Six months ago, Barbara Amaya said she was watching a story on television about teenage girls being trafficked for sex in her Northern Virginia neighborhood when she realized that she, too, had been the victim of sex trafficking — four decades earlier.
“I didn’t know I had been trafficked,” she told an audience during a panel discussion on human trafficking sponsored by the Universal Peace Federation and the Women’s Federation for World Peace at The Washington Times. “I viewed myself as a prostitute.”
Ms. Amaya, now 56, said she was a 13-year-old runaway from Fairfax when she was sold into sex trafficking at 14th and Eye Streets in the District and later was taken to New York City where she was trafficked for eight years. Like a lot of girls forced into sex trafficking, she said she had been abused as a child and at 12, began running away from home.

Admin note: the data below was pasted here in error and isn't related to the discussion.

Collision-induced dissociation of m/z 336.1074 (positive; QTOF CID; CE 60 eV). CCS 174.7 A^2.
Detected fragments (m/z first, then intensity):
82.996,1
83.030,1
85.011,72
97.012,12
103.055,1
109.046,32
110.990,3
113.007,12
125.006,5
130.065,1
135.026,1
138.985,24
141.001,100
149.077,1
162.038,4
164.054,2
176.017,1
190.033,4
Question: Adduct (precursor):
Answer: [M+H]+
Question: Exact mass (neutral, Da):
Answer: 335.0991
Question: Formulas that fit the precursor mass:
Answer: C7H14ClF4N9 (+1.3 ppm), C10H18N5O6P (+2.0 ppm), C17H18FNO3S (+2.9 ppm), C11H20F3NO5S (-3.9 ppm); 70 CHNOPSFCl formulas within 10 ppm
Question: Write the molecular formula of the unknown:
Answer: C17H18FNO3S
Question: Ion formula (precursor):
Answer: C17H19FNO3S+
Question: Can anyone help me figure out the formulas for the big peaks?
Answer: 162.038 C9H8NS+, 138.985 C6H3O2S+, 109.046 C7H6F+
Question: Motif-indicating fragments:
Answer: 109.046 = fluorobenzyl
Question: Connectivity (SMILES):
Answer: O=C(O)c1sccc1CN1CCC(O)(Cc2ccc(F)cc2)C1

“I was a walking target,” she said. “I didn’t have low self-esteem, I had no self- esteem.
“I was raped so many times, I can’t remember. I became addicted to heroin and numb to what happened to me,” she said, adding that her trafficker dumped her when she was “no longer valuable to him.”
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